Repeated anesthesia in kids tied to learning disabilities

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(CBS) Anytime a young child goes in for surgery, parents have plenty of reasons to worry. But a new study adds another potential cause of concern: learning disabilities - from too much anesthesia.

A new study shows kids who were exposed more than once to anesthesia and surgery prior to age 2 were three times as likely to develop speech and language problems when compared to children who never had surgeries at that young age.

For the FDA-sponsored study - published in the October 3 issue of Pediatrics - Mayo Clinic researchers looked at records for 1,050 kids born in Rochester, Minn. between 1976 and 1982. The researchers compared the rate of learning disabilities among 350 children who had undergone surgery with general anesthesia before their second birthday - including 64 kids who had more than one procedure - to that of 700 children who did not have any surgeries with anesthesia.

Almost 37 percent of kids who had multiple surgeries before age 2 developed a learning disability, compared to 24 percent who had one surgery. Twenty-one percent of children who had never had surgery had a learning disability. The study's author said that a single surgery was not statistically shown to be dangerous.

"A single exposure to anesthesia in surgery has not been shown to be problem, so parents can be reassured that this is not likely to cause any problems," study author Dr. Randall Flick, pediatric anesthesiologist at the Mayo Clinic, told HealthDay.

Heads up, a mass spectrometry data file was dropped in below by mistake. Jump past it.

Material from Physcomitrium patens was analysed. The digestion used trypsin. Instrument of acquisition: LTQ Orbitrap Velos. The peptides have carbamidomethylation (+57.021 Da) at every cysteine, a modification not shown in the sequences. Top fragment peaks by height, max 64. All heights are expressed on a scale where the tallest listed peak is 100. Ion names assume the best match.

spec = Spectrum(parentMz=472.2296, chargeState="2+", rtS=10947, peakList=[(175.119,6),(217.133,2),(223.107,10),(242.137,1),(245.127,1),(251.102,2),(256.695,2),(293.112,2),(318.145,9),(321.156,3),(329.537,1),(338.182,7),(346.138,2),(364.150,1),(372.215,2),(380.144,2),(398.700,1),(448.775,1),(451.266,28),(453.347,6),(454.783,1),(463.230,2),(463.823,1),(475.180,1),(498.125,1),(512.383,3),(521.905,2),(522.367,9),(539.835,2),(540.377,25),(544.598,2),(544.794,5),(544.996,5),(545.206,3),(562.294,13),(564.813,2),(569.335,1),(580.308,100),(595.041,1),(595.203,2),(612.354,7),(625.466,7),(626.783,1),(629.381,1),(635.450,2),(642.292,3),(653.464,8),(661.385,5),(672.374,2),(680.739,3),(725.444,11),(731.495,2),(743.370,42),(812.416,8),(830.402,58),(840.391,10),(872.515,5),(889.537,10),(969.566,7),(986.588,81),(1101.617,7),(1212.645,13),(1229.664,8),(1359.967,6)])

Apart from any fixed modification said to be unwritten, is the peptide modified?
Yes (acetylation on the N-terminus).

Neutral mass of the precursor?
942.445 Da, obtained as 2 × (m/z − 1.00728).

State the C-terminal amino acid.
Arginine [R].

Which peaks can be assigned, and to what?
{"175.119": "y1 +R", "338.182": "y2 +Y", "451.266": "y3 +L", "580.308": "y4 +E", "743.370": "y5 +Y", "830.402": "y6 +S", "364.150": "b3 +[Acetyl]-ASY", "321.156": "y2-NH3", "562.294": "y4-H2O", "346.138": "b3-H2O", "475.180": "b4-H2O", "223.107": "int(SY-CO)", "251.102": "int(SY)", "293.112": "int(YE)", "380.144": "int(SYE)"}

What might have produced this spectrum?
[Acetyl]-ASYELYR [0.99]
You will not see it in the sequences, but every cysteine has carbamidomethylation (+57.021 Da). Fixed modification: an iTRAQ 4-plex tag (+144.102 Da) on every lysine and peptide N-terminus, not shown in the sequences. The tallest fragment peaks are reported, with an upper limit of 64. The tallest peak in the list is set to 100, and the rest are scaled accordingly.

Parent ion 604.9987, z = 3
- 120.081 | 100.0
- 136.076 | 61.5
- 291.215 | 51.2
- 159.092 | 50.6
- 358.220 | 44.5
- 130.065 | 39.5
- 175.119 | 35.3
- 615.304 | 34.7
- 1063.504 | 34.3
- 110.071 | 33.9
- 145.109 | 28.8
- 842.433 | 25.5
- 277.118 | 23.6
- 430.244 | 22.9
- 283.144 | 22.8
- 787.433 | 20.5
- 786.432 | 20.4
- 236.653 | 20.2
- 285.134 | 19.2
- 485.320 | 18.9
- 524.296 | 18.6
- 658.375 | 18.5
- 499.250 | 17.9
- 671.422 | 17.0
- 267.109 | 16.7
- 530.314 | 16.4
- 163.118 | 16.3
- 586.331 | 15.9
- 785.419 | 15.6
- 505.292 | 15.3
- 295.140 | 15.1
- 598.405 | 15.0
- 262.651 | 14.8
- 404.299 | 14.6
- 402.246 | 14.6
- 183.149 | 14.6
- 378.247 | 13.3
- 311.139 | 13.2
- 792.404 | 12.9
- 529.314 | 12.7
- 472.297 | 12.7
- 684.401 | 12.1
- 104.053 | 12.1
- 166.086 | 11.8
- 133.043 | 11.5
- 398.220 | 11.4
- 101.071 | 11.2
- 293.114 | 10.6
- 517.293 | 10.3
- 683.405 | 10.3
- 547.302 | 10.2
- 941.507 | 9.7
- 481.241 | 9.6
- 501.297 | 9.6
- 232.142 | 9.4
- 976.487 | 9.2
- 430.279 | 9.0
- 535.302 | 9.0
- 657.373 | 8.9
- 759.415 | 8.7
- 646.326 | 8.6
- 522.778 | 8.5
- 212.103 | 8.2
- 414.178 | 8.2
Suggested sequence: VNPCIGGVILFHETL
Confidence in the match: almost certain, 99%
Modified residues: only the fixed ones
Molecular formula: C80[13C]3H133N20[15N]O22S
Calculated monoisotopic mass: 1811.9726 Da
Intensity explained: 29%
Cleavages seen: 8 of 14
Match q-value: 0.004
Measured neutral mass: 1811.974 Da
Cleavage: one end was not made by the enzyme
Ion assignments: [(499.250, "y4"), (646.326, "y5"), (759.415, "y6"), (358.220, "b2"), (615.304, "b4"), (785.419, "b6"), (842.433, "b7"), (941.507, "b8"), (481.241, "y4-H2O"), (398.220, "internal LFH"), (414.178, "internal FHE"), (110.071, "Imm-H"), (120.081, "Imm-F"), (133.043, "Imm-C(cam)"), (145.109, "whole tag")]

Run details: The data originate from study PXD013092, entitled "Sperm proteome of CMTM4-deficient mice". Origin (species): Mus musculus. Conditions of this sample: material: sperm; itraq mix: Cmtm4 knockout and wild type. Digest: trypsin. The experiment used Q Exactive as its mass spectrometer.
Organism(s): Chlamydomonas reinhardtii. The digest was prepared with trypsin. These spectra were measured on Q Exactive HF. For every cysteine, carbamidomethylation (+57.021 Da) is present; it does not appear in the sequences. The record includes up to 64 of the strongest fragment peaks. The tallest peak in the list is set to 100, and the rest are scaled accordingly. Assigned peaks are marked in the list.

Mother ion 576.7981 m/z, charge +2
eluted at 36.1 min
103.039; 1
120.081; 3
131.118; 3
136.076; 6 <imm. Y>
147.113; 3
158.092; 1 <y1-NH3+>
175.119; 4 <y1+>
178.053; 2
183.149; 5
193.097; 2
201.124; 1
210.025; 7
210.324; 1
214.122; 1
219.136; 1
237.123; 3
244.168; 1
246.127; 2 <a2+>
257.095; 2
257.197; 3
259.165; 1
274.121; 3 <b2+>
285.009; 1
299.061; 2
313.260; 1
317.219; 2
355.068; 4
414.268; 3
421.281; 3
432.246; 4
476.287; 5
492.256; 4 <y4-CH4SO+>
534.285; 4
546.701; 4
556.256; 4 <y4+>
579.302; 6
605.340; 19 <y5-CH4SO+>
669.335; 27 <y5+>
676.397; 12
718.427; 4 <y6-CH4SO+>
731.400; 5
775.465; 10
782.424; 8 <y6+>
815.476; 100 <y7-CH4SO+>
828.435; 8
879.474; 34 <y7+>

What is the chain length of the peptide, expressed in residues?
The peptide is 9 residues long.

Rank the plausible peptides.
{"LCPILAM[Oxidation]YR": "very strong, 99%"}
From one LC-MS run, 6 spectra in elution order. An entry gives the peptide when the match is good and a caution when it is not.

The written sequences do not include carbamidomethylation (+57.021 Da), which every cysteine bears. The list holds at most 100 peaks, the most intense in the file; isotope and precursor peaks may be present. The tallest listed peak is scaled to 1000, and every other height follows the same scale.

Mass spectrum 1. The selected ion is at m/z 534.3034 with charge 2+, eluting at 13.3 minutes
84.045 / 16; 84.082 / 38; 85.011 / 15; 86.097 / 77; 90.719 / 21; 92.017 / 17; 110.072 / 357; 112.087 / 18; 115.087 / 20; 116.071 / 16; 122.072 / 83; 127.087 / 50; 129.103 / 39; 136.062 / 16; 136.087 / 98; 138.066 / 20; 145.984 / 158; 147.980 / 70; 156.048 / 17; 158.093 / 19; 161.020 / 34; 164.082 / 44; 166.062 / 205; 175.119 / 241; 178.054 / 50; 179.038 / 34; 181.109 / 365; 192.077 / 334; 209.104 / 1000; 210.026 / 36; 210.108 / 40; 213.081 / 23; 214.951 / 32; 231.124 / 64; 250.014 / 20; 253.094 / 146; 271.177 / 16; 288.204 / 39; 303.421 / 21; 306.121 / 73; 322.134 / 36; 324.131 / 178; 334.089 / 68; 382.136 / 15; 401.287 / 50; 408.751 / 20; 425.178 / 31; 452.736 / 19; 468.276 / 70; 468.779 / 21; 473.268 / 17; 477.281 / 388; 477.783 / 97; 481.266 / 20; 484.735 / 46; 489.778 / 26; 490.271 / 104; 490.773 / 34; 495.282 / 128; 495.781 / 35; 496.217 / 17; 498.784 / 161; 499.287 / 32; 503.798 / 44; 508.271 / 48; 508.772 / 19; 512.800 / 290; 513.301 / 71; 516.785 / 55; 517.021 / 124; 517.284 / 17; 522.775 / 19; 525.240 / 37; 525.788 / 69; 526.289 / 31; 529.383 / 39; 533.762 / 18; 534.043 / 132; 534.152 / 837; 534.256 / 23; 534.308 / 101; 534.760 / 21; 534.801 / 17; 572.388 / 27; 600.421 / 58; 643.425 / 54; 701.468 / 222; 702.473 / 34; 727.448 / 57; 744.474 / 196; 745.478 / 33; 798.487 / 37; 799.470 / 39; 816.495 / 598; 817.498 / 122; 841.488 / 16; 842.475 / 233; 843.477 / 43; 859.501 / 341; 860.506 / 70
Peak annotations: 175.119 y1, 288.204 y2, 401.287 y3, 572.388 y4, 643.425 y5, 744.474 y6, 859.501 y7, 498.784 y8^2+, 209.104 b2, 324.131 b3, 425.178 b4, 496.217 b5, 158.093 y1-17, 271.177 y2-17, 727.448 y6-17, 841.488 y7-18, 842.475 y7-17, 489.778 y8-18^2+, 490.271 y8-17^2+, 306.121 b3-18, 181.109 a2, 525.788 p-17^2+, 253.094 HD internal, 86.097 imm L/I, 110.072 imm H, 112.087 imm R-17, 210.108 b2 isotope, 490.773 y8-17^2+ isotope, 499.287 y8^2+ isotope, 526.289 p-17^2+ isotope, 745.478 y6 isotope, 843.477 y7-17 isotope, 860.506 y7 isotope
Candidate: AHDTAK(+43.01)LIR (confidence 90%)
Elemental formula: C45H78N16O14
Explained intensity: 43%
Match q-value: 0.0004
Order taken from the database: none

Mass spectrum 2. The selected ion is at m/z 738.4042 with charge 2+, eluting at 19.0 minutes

What should parents do if their child is set to go under the knife?

"Our advice to parents considering surgery for a child under age 2 is to speak with your child's physician," Dr. Flick said in a written statement. "We do not yet have sufficient information to prompt a change in practice and want to avoid problems that may occur as a result of delaying needed procedures."

For example, delaying ear surgery for a child with chronic ear infections might cause hearing difficulties that could also create learning problems at school, Flick said.

Dr. Lynne G. Maxwell, pediatric anesthesiologist at the Children's Hospital of Philadelphia, agreed. She told HealthDay that kids who require multiple surgeries before age 2 usually have serious health problems.

Said Maxwell, "I would hate to have parents who are already worried about a child to feel that they should choose not to have a surgery because of the possible risk of developmental problems."

More than four million children undergo anesthesia each year.

The American Academy of Pediatrics has more on anesthesia for children's surgery.